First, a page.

For more information, please contact Sarah Currier, Director of Workforce Development for DHMC.
When Elektrisola creates copper wire, what it’s really creating are connections. Without those wire connections, their clients can’t complete production of their products. When it comes to growing its workforce, the Boscowen manufacturer made its own connections with the Concord school district and TEAMS Charter School, where students are linked to internships at Elektrisola.
Over the course of several weeks during the school year, student interns spend a total of 16 hours on-site at the facility learning the basics about a variety of positions within the company. According to Human Resource Manager Jen Raimer, “Working with and having the opportunity to influence our future workforce brings a high level of personal satisfaction to our management team. Young adults see our world through different eyes. They offer us a renewed enthusiasm and appreciation for the work we do every day.”
The focus of these internships isn’t solely on the development of technical skills, but social and professional skills as well. Managers have observed a noticeable difference in the levels of maturity and confidence in students who participate in the program at Elektrisola. “We can't possibly think of anything more rewarding than playing a small role in this enrichment experience,” says Raimer.
The company has also connected with NHTI and Granite State College, and provides full reimbursement for professional development of its employees. In addition, Elektrisola presented an engineering scholarship to a student at Merrimack Valley High School in the spring of 2017.
Training and educational opportunities for the next generation of workers have a lot in common with copper wire. They have to be solid. They have to be durable. And they have to connect all the important components if everything is going to run right. For their part, Elektrisola is ensuring those connections are made now and in the future.
For more information, please contact Jen Raimer, email@example.com, (603) 796-3052.
When you want to address a critical health issue, you go where the experts are. The medical staff at Exeter Health Resources facilities is always standing by to diagnose problems and seek solutions. So it should be no surprise that when you need to address a critical workforce issue, the same people at these facilities are also looking for ways to address this problem.
New Hampshire’s workforce development challenges are affecting all employment sectors, including health care. When critical labor needs arise, partnerships with post-secondary educational institutions can often help provide solutions.
Exeter Health Resources, which includes Exeter Hospital, Core Physicians and Rockingham Visiting Nurse and Hospice, has been involved in efforts to strengthen the state’s workforce for years. Tuition reimbursement for employees enrolled in college courses, traditional clinical rotation training for nurses, radiology technicians and other therapists, as well as a healthy relationship with the local high school Career and Technical Education center, are well established within the health system. More recently, a critical shortage of medical assistants led Core Physicians to partner with Great Bay Community College in a new and unique way.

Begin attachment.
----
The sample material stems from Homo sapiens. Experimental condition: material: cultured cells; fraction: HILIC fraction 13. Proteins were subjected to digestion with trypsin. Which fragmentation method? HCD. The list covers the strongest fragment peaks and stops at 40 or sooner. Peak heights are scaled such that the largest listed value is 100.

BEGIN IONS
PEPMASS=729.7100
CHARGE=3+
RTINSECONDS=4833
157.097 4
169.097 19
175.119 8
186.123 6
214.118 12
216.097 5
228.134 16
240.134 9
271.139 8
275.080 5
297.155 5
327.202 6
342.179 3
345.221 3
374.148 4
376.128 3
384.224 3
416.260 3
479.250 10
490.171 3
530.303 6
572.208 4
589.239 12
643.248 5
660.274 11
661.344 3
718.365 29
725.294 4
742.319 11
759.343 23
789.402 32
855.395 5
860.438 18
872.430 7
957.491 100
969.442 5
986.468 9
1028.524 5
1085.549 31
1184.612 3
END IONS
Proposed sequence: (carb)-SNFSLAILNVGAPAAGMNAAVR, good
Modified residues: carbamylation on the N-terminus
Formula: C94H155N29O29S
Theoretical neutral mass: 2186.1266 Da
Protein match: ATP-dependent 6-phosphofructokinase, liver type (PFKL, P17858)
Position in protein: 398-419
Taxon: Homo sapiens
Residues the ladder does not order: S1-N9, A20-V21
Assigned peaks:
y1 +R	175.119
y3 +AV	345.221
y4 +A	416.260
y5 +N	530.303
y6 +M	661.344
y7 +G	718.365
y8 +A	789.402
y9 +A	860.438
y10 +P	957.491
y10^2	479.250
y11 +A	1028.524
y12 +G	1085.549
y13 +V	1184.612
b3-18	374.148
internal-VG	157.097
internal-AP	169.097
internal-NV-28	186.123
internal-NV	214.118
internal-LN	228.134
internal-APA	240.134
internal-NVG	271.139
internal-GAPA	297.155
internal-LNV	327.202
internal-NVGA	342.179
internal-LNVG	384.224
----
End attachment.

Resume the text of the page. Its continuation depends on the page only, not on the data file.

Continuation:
When Physicians first approached the Community College System, it had a two-year Medical Assistant program in place. The need for assistants was crucial, though, so the college worked with the hospital to create a 12-week certificate program that paid students a training wage while enrolled in the program full-time. The program has been in place for two years, and has expanded to help other area hospitals train their employees as well.
Great Bay and Core Physicians recently launched a Medical Office Specialist Training Program based on the same model. The program started with three trainees, employed by Core Physicians, and is looking to expand further at Great Bay’s Portsmouth campus and its new location in Rochester.
Creating pathways to receive proper training is the prescription for long-term workforce health.
For more information, please contact Chris Callahan, VP Human Resources.
For financial planners, “today” is important, but “tomorrow” is priority. The secret to success is doing things now that will achieve the best result tomorrow. Just like evaluating today’s economic trends to determine the financial needs of the future, Fidelity Investments is examining today’s labor pool to determine what their own workforce needs will be down the road.
Each summer more than 100 interns join the Fidelity team in Merrimack. These paid internships provide exposure to diverse career paths available within the company, and help students understand how each role is critical to Fidelity’s mission to inspire better futures and deliver better outcomes for the customers and businesses it serves.